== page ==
Experts say art can teach valuable life skills.
Brightly colored self-portraits, landscapes dotted with spring flowers and hand-carved sculptures fill a gallery at the McLean Project for the Arts in McLean. All of the art was created by local school children. Meanwhile, in Alexandria, parents and tots dip their fingers in glue, clay and paint to create collages, sculptures and paintings.
To the Editor: An article in last week’s Gazette (“Green Energy or a Closed Landfill”) seemed to miss the purpose of EnviroSolutions’ (ESI) request for a Special Exception Amendment, which is to substantially expand the capacity of the Lorton construction and demolition debris (CDD) landfill and extend operations for 22 years. The Mount Vernon Council of Citizens’ Associations’ Environment and Recreation Committee, which I chair, was asked to review this application by ESI’s representative, Conrad Mehan. We worked closely with colleagues in the South County Federation (which opposes the SEA request) and with ESI, and conducted our own research to understand this complex and contentious case. Majorities of MVCCA Environment and Recreation and Planning and Zoning Committees voted to support a resolution opposing ESI’s request, which was adopted by the full Council on Feb. 26 (see www.mvcca.org/Resolutions/res-J-2014-01.pdf ).
To the Editor: The article on March 13 regarding extending and expanding the construction debris landfill at Lorton raises yet again the question of why Fairfax County is even considering revising the current deal, which calls for the landfill to cease operations in 2018.
On Wednesday, March 26, at 6 p.m., the second public hearing regarding the U.S. 1 Multimodal Transit Alternative Analysis Study will take place at the South County Government Center. The study was funded by a $2 million budget amendment secured by Sen. Toddy Puller and I last session and is being administered by Virginia’s Department of Rail and Public Transit. It is probably the most important study for the future of our area to ever take place. The purpose of the study is to consider all factors clearly define the key transportation needs for our community, consider a range of multimodal transportation solutions to address the needs, and arrive at a recommended program of transportation improvements and accompanying land uses to lay the groundwork for development in our area through the year 2035.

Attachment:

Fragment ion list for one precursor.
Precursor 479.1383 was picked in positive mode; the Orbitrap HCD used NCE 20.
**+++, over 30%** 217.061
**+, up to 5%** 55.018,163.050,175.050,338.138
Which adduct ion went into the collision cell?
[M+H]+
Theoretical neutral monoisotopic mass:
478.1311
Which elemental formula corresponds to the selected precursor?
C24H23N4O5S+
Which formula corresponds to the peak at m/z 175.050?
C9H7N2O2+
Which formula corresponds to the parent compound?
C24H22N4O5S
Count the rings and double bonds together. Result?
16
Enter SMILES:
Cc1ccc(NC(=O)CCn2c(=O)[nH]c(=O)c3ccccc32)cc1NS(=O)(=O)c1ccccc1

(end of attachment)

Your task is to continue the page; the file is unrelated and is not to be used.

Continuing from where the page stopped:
MVCCT presents “Once Upon A Mattress.”
Hans Christian Andersen's classic fairytale, "The Princess and the Pea," comes to the stage as a musical comedy in the Mount Vernon Children’s Community Theater spring production “Once Upon a Mattress.”
Tuesday, March 18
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Thursday, March 13
Experts suggest a yearly spring maintenance check-up.
With warmer weather just around the corner, it’s time to focus on your home.
Local experts tell you what you should do now, in spite of the cold weather.
It doesn’t feel like spring. Last week’s snow made it seem like warm weather might never arrive, so planting a garden might be the last thing on your mind. However, local gardening experts say this is the ideal time to start preparing your landscape to yield colorful spring foliage. Bill Mann, of Behnke Nurseries in Potomac, Md., said spring garden preparation plans differ from year to year. "It depends on the landscape beds you have and whether or not you’re planning to put in a vegetable garden," he said.
Potomac designer creates playful yet polished home for family of five.
When an active family of five approached Potomac interior designer Sharon Kleinman and asked her to give their home a makeover, they wanted a whimsical yet polished space.
From light-filled to dramatic, local designers create dream kitchens.
When Allie Mann of Arlington, a designer and senior interior specialist at Case Design/Remodeling, Inc. was tasked with giving the first floor of a McLean, Va., home a face lift, she had to think free-flowing and airy.
Family builds addition to accommodate their growing needs.
When a family of five realized that they’d outgrown their home in the Cherrydale neighborhood of Arlington, they pondered two options: purchase a new home or build an addition onto their existing home. They decided to stay in their home.
Twenty-five members of the Washington, D.C., branch of the Sogetsu School participated in the 15th biennial Ikebana Show at the Art League in the Torpedo Factory last week.
What mid-winter maintenance can reveal about your home’s needs.
While common sense suggests that home improvements should be put off to warmer weather, a sustained period of colder temperatures often reveals systemic problems that will need correction sooner or later. As temperatures dropped precipitously several weeks ago, all Reston homeowner Craig Mattice knew was that his original mansard roof was plagued with ice dams and his 10-year-old, 600-square-foot addition was so cold the pipes were freezing. Moreover, no amount of thermostat adjustment improved the situation much.
Community members, stakeholders debate future of Lorton Landfill.